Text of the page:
Air Transat to test fuel-saving taxiing system

Canadian holiday airline Air Transat has agreed to offer Gibraltar-based WheelTug access to one of its Boeing 737 aircraft for development and testing purposes.

The US Federal Aviation Administration (FAA) earlier this month accepted the certification plans for the WheelTug aircraft electric drive system for Boeing 737NG aircraft.
The WheelTug system enables an aircraft to taxi forward and backward, using small electric motors in its nosewheels rather than jet engines or a tow tug.
The deal means that WheelTug will now have a platform for certification while Air Transat hopes to realise saving of well over $1 million per aircraft per year through reduced fuel consumption and emissions at airports, with reductions of up to 20 minutes in ground time between flights. Additionally, WheelTug may also enable aircraft to parallel park at terminal gates; using two doors for narrowbody boarding and deplaning.
Keith Lawless, Air Transat senior director of business sustainability and improvement, said: “The WheelTug system will provide us with phenomenal operational and environmental advantages. This agreement gives us a unique opportunity to get it on one of our aircraft on a preferential basis.”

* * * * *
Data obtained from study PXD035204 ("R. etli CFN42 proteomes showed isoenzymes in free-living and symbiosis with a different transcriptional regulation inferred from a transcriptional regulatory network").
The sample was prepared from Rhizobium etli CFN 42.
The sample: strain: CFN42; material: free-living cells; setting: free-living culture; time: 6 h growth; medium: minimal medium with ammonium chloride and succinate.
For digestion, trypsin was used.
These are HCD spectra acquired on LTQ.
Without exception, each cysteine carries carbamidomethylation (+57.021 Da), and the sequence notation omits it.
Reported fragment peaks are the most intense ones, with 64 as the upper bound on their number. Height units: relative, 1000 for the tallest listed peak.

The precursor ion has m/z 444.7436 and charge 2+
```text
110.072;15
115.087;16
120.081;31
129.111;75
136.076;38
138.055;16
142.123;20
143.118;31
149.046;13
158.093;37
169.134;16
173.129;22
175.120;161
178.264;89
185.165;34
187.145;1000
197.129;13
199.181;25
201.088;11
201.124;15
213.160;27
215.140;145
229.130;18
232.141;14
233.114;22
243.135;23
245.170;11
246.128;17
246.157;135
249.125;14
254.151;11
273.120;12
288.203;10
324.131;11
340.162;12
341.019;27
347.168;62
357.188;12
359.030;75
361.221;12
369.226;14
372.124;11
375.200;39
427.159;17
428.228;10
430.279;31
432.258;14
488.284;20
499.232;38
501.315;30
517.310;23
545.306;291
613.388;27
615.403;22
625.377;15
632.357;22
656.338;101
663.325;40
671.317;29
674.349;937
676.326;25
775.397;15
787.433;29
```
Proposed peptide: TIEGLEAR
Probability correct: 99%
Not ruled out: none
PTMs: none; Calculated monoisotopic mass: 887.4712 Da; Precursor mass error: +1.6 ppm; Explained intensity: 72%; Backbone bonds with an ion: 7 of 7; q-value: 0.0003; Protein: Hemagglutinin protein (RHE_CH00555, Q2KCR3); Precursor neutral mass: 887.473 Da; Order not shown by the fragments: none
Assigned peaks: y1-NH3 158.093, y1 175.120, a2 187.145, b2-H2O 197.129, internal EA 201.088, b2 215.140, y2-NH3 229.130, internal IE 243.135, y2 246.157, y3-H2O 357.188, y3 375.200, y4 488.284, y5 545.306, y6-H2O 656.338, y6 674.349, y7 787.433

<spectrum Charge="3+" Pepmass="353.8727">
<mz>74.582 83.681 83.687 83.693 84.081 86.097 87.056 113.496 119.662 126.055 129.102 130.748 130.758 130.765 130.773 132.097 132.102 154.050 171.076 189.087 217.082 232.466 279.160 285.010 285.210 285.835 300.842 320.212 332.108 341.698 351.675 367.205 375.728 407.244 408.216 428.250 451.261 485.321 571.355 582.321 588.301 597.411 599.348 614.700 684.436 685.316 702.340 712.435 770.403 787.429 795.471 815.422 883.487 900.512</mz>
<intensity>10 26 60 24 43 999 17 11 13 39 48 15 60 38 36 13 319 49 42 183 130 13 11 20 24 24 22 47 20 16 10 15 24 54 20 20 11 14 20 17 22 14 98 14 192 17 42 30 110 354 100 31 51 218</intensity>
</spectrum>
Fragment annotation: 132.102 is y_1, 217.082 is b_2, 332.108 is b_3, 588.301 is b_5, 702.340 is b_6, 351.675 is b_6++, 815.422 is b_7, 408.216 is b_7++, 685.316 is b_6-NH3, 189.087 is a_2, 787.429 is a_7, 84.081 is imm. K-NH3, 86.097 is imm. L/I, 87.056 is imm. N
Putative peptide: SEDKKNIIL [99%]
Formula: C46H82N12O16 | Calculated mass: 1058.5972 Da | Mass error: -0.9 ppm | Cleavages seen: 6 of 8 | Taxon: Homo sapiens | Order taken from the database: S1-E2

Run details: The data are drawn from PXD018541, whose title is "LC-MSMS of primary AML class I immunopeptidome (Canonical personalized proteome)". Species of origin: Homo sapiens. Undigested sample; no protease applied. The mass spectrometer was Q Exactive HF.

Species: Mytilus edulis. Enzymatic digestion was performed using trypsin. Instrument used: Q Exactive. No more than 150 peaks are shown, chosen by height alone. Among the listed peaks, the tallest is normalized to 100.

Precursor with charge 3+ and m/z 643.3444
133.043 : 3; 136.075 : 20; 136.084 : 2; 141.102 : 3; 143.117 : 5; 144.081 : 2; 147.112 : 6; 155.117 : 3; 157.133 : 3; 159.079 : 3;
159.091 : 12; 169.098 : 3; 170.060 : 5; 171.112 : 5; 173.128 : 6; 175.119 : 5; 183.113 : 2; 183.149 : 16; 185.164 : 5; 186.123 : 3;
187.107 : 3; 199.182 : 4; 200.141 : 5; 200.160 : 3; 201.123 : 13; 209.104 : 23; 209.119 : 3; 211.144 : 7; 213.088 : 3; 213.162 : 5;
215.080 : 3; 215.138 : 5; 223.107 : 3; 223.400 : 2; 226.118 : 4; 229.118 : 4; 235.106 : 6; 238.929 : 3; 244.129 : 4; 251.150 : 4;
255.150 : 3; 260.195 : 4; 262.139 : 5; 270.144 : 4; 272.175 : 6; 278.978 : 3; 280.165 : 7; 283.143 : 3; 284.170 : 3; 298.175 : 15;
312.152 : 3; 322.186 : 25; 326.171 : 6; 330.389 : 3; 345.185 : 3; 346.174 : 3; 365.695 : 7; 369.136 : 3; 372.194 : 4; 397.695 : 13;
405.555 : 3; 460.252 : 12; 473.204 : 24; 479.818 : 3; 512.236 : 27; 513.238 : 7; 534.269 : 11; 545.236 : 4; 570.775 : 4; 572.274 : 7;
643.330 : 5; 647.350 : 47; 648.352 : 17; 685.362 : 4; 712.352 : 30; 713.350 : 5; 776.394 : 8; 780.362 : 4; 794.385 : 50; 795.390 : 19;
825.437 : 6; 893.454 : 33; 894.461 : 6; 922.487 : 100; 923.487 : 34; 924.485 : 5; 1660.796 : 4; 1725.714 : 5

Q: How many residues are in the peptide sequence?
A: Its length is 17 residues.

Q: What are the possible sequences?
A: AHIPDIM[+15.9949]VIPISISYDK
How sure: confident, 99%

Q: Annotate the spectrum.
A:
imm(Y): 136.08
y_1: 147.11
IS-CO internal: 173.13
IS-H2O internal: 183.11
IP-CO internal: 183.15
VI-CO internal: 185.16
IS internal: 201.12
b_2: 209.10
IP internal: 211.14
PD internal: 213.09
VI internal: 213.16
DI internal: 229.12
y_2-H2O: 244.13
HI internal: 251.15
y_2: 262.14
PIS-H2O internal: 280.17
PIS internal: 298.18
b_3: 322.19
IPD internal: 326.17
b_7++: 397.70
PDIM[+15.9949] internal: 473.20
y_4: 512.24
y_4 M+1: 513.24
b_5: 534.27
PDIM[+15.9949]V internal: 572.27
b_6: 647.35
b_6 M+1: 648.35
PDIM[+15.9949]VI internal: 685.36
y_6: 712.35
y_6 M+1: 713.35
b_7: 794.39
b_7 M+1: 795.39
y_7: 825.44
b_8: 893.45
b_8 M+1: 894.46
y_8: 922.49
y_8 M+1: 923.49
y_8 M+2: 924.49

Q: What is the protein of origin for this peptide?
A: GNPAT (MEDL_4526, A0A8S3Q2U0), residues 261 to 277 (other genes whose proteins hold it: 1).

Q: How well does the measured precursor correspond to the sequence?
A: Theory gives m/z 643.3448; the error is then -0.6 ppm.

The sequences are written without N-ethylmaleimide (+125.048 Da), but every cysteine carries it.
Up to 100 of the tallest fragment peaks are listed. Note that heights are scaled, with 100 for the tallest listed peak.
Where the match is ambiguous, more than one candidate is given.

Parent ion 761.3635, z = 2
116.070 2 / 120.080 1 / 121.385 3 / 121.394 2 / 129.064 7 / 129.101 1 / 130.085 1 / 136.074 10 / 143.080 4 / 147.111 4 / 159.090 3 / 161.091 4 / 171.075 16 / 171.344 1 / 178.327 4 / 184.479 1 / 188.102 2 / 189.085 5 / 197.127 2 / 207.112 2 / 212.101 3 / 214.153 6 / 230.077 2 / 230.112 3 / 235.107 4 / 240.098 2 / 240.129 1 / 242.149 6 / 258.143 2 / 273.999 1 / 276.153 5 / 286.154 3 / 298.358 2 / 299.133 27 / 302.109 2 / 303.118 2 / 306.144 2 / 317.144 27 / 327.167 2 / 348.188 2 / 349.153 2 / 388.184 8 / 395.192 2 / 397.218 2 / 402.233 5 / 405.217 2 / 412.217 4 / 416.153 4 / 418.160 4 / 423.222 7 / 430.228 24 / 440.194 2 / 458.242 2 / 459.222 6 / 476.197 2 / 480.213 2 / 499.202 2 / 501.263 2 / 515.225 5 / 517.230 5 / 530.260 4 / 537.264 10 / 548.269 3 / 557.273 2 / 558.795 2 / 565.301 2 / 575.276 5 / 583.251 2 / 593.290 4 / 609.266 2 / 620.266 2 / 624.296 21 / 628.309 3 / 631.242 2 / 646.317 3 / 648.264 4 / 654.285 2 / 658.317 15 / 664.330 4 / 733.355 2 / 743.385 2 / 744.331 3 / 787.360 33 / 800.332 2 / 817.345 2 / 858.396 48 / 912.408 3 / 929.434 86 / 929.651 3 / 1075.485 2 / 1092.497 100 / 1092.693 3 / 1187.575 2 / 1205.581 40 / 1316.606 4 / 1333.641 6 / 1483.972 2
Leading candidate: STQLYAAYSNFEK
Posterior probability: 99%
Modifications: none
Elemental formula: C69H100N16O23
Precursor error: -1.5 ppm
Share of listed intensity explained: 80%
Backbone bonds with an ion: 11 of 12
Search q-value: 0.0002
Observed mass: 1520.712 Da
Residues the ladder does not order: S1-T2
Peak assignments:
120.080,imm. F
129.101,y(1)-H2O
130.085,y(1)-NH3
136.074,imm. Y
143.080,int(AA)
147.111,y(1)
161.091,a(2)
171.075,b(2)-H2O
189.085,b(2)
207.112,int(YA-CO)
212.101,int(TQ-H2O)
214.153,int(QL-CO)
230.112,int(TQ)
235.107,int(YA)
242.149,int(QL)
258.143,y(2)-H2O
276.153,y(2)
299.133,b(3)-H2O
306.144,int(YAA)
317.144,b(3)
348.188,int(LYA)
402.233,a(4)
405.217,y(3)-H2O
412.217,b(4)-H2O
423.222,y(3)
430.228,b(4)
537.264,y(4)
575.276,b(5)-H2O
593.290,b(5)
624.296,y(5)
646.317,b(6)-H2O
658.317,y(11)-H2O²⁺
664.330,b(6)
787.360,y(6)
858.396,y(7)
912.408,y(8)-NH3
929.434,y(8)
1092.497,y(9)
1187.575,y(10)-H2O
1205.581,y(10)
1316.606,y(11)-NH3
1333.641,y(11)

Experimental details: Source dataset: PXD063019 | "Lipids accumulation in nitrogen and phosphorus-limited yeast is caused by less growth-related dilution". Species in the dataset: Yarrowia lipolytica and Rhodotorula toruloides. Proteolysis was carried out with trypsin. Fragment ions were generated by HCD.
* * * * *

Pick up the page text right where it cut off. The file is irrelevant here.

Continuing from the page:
Isaiah Cox, chief executive of WheelTug, said the business wants to lease the systems to airlines plus a portion of cost savings. He estimates the system could save more than US$1 million annually per aircraft, which it wants to split with the airline. He said he expects the system will enter into service by the end of next year.

Certification testing and demonstrations using the Air Transat aircraft are expected to be conducted at Montreal’s Trudeau International Airport.

Honeywell and Safran last year ended their partnership to develop its Electric Green Taxiing System for Airbus A320s. L-3 Communications also ceased similar partnerships with Lufthansa Technik and Crane Aerospace.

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